If you or your family were locals in Bellflower, California around the mid-1950s, you may have seen one of the cars in this post. They have one thing in common - all of these cars were custom hand-painted by Larry Watson. He was a phenomenal self-taught car painter responsible for inventing and perfecting many of the patterns and techniques used in the industry today.
Watson was born in 1938 in Bellflower, California. He started his work in 1955 when he was only 16 and still in high school. At the time, southern California was buzzing with the sounds of engines of many American car models. His interest in custom painting was sparked after he saw the works of Kenneth Robert Howard, widely known as Von Dutch. He was an artist whose style was mainly about pinstriping. You can read more about him here.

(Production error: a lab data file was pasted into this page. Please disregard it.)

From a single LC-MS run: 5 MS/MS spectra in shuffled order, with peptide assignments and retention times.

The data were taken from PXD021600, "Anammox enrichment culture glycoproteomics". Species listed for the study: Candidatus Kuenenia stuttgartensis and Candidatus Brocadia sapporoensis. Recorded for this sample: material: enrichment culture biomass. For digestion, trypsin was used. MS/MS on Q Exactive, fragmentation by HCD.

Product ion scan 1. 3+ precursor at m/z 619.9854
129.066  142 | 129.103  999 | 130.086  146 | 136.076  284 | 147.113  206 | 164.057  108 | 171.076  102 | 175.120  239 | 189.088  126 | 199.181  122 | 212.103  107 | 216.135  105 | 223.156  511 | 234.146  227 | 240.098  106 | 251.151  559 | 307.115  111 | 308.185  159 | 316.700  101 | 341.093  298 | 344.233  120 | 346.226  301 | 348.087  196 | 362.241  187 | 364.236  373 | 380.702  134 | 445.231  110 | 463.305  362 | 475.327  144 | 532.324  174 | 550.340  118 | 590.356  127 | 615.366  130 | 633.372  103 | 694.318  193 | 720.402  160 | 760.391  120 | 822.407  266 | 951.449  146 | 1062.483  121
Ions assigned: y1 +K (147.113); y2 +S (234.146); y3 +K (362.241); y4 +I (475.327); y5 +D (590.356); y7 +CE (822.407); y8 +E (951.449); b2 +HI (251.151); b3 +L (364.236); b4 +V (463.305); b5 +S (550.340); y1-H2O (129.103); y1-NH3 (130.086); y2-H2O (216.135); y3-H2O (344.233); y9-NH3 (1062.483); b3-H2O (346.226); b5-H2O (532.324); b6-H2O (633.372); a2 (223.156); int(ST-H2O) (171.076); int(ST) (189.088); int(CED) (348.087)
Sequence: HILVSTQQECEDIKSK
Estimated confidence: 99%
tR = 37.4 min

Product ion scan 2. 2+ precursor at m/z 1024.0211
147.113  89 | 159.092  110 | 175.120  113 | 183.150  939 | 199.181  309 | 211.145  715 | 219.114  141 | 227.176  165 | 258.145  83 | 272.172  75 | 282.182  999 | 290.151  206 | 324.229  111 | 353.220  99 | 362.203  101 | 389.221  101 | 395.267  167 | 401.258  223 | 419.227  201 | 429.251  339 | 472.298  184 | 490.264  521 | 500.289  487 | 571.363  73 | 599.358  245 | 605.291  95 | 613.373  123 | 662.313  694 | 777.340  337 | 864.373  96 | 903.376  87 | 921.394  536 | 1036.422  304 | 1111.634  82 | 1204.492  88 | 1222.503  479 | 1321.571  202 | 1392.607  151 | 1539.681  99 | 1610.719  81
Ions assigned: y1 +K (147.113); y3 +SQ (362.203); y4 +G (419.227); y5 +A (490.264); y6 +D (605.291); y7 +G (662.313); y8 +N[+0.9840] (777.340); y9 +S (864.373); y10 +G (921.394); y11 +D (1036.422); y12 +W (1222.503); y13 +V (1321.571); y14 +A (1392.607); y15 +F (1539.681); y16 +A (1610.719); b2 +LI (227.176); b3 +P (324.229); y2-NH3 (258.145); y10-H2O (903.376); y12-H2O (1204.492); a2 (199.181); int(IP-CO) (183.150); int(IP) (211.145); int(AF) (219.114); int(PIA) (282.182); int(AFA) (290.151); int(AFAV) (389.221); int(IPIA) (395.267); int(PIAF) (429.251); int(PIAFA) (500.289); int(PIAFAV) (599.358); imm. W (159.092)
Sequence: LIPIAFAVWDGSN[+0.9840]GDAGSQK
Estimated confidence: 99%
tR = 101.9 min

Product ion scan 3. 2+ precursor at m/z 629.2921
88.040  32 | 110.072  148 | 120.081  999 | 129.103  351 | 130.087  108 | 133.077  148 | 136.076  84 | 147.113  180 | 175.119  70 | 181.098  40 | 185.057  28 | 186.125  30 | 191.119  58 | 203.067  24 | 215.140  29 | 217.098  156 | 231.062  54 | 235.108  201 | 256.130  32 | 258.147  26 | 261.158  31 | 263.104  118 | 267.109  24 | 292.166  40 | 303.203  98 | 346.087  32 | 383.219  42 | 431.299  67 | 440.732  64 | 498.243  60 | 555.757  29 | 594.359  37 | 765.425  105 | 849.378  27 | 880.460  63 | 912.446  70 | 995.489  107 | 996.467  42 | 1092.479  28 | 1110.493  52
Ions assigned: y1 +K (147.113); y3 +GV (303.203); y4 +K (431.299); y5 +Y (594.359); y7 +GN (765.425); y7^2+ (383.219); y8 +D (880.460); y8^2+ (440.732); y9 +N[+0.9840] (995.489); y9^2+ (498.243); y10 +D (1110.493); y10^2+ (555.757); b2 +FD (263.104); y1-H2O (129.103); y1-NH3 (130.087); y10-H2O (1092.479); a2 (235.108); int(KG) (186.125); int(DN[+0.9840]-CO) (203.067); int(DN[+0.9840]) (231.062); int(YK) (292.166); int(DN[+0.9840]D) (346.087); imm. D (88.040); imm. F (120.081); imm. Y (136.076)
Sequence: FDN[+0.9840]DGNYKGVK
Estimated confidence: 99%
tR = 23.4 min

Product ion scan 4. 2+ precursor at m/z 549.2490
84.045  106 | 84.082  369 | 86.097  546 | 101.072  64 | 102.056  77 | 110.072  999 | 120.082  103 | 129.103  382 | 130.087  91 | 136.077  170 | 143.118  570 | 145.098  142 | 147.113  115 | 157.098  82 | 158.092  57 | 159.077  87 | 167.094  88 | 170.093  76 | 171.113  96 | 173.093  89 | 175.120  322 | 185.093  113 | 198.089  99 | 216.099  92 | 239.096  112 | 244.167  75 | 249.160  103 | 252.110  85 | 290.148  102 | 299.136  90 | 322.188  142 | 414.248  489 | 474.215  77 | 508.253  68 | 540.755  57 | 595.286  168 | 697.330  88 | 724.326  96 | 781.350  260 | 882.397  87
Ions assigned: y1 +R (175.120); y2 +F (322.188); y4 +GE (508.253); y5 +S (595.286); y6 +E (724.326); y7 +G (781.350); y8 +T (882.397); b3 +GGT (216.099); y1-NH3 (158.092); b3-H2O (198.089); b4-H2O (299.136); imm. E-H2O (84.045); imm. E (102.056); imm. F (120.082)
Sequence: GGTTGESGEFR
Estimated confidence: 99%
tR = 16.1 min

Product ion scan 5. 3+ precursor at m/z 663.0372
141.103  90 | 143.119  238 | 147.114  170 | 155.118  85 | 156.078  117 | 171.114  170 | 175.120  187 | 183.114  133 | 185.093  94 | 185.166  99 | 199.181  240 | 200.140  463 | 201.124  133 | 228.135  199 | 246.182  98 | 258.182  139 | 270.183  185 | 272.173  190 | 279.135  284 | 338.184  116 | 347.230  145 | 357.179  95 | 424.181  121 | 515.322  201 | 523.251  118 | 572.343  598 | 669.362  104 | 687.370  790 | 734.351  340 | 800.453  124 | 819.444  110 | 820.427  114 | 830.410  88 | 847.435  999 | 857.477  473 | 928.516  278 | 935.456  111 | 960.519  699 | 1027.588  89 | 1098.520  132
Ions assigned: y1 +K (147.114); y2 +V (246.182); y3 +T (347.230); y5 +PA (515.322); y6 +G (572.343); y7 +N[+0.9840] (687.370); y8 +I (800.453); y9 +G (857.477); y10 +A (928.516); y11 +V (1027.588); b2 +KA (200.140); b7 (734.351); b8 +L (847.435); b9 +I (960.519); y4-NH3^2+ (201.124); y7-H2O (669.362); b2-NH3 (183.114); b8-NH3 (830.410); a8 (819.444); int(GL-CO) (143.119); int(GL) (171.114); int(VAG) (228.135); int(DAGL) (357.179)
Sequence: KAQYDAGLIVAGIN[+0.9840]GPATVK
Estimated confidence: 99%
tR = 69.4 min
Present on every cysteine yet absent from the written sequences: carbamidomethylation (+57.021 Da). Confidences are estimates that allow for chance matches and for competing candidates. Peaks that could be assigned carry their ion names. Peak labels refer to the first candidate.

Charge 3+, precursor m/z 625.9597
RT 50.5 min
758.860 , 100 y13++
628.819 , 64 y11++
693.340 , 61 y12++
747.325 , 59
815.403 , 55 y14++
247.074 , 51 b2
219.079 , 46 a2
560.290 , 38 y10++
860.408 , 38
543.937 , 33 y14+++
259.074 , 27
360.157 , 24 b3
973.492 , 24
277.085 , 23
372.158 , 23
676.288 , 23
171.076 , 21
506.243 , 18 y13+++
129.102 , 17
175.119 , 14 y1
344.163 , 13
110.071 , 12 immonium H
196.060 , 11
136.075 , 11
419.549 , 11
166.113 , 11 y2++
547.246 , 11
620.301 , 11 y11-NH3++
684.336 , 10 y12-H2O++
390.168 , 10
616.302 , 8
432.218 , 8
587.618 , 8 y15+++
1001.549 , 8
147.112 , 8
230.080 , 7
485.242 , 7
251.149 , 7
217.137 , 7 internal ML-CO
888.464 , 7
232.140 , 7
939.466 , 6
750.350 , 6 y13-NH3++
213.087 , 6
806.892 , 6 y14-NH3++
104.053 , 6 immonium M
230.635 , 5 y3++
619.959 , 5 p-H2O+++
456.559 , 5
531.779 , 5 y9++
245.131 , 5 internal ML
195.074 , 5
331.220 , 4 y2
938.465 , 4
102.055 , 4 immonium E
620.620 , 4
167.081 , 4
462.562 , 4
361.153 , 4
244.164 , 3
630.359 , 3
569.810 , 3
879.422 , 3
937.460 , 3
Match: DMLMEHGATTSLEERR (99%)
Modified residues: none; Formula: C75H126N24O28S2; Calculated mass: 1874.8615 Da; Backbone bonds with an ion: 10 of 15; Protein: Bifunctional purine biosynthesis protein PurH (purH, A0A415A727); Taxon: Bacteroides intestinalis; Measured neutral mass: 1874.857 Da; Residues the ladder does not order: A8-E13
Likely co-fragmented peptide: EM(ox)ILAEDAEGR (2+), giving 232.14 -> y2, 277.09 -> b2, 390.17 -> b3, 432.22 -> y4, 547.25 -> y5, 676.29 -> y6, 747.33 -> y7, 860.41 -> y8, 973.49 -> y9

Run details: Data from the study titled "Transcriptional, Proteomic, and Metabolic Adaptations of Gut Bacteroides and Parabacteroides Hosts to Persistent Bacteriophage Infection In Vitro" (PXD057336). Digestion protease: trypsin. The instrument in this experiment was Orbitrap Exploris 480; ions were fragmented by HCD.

Larry saw Von Dutch's work on a car and wanted to start painting cars himself. So he bought some paintbrushes and copper paint and went to work on his own Chevrolet. It took him 2 days to complete a pinstripe rendering on its back hood. He called the car Grapevine. He decided to debut it at the local Bellflower Clock Drive-In. Everyone thought this was work by Von Dutch.
Word quickly got around, and soon enough, there were always 3 or 4 cars parked outside Watson's garage, waiting for a custom paint job. A 1950 Ford was the first model he ever did for a customer. When, in 1957, he finally finished high school, he opened his business "Watson's House of Style" in Long Beach, California.
As mentioned in the introduction of the article, Watson was an innovator in the world of artistic custom-made car painting. He invented and developed many patterns and coloring techniques that are widely used to this day. Some of them you may even know by name, like the "seaweed flames" (as seen in the photo above).